Column: 2014 could offer possible scenario for 2021 soybean price trends - Braun

FORT COLLINS, Colo. (Reuters) - Chicago soybean futures have rallied more than 30% since the start of August and are set to finish the year on the strongest note since 2013, though U.S. farmers in the spring could initiate a price reset similar to 2014 with a boost in plantings.

FILE PHOTO: Soybeans are harvested from a field on Hodgen Farm in Roachdale, Indiana, U.S. November 8, 2019. REUTERS/Bryan Woolston

Most-active futures are trading off their $12 per bushel top from late November, though prices are still holding at 4-1/2-year highs with U.S. soybean stockpiles expected to tumble substantially over the next nine months.

Tight supplies of soybeans throughout mid-2021 will likely keep old-crop contracts elevated and domestic cash prices firm, but the new-crop prices could come under significant pressure as U.S. farmers are seen increasing acres in the upcoming cycle.

The most-active January contract settled at $11.69-1/2 per bushel on Monday, though November futures, representing next year’s crop, ended at $10.59. January’s $1.11 premium is unusually large for the time of year, though it is not as strong as the same date in 2012 and 2013, despite being very similar a month ago.

The popular July-November spread is at a $1.17 per bushel inverse, closer to what was observed in 2012 and 2013. The 2021 contracts since October have followed a very similar trend as the 2014 ones did in late 2013, and the July 2014 premium had pushed above $2 per bushel by spring of 2014.(

Flat price is much lower today than on the same date in 2012 and 2013, when most-active futures were trading above $14 and $13 per bushel, respectively. But beyond the spread similarities, there are multiple fundamental reasons why 2014 could be a good blueprint for potential soybean market trends in 2021.

2014 REPLAY?

The U.S. Department of Agriculture predicts domestic 2020-21 soybean ending stocks at 175 million bushels, a seven-year low. The implied stocks-to-use ratio of 3.9% would also be the lightest since 2013-14.

Although that supply level would not be realized until the marketing year ends on Aug. 31, market participants will have a very good idea before then of U.S. inventory possibilities into 2022 based on how the crop looks.

Top soybean exporter Brazil is still expected to harvest a record soybean crop early next year despite ongoing weather concerns, though Argentina’s is more likely to be average. This is somewhat consistent with early 2014, when Brazil’s production hit a new high, and Argentina’s came close to its record.

U.S. farmers will not start planting soybeans in earnest until May, but they will tell USDA of their intentions in early March. The agency has penciled in 89 million soy acres for 2021, up 7% on the year but short of 2017’s high of 90.2 million.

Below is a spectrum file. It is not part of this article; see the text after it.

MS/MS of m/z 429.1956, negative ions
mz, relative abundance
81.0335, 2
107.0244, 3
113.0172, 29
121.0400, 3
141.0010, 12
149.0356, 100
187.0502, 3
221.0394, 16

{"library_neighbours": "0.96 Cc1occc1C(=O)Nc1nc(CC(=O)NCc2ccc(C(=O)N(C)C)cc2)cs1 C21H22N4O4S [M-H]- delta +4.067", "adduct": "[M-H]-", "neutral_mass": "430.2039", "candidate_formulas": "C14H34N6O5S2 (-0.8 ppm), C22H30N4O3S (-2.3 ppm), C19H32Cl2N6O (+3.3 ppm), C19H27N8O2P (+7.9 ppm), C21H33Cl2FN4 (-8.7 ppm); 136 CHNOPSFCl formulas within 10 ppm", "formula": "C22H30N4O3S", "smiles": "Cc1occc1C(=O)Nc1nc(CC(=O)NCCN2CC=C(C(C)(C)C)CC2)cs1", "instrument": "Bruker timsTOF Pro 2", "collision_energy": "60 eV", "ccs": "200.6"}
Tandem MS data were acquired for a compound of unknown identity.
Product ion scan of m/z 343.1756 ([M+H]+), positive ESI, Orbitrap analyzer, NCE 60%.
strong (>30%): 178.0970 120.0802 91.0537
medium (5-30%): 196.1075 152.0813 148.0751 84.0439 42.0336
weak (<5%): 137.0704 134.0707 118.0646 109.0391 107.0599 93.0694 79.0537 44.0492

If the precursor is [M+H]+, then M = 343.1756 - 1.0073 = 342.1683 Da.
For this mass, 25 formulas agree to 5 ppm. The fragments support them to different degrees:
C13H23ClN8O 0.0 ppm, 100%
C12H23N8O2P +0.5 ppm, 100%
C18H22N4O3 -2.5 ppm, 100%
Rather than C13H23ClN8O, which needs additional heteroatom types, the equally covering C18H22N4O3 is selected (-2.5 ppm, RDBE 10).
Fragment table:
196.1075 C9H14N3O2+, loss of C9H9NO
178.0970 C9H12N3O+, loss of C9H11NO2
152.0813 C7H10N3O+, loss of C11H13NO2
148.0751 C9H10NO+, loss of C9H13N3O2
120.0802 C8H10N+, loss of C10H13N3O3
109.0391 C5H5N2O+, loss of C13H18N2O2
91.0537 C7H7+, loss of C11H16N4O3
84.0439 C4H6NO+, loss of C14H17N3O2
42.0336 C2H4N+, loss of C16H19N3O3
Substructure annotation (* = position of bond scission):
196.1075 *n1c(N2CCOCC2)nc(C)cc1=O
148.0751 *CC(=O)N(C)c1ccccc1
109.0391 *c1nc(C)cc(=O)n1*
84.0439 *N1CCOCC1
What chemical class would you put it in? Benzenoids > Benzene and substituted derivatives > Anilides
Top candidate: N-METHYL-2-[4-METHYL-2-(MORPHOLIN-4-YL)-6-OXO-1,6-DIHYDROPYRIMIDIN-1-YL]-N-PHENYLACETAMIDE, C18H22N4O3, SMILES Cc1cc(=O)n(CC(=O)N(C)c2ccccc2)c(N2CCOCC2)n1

In March 2014, U.S. farmers reported plans to plant a record 81.5 million acres of the oilseed, a bit more than the market predicted and up 6% on the year. November 2014 futures ended March just below $12 per bushel, up about 1.5% on the month.

New-crop futures continued to rise through April 2014, trading in the $12 range through late June. But the June 2014 acreage shocker was the first catalyst in driving prices sharply lower.

The June 30, 2014, acreage report showed a 4% increase in soybean acres from March intentions, completely blindsiding analysts who had under-guessed the number by more than 3%. That remains the trade’s worst lowball of June soy acres since at least 2005.

However, there might be less of a tendency to underestimate acres this spring because the area currently being discussed has been observed in the past, whereas the 2014 figures were uncharted territory at the time.

July 2014 brought even worse news for the soy bulls as U.S. crop conditions and weather forecasts were fantastic and a bin-busting harvest was nearly certain. By the end of August, new-crop futures had fallen 13% since the June acreage report.

November 2014 futures dipped below $10 per bushel in early September before bottoming out at $9.04 on Oct. 1, 2014, though they went off the board above $10. (


The 2014 example may be somewhat extreme as the perfect storm of bearish factors developed by mid-year. The price pressure that year was worsened by the fact that it immediately followed the epically bullish market that peaked in 2012 with the U.S. drought.

But it is very likely that a strong 2021 U.S. soybean acreage, if combined with favorable growing conditions, could also have a similar downward effect on soybean prices by mid-year. That might disappoint farmers and bulls alike, but it sets up for a strong 2021-22 demand outlook.

When prices crashed in mid-2014, it immediately sparked much stronger and earlier than normal export sales for the upcoming 2014-15 marketing year. U.S. soybean exports soared above records in late 2014, and overall soybean use in 2014-15 easily notched a new high.

Soybean exports are set for a new record in 2020-21, but sales have notably dropped off in the last month or so as prices remain high.

(The opinions expressed here are those of the author, a market analyst for Reuters.)

Editing by Matthew Lewis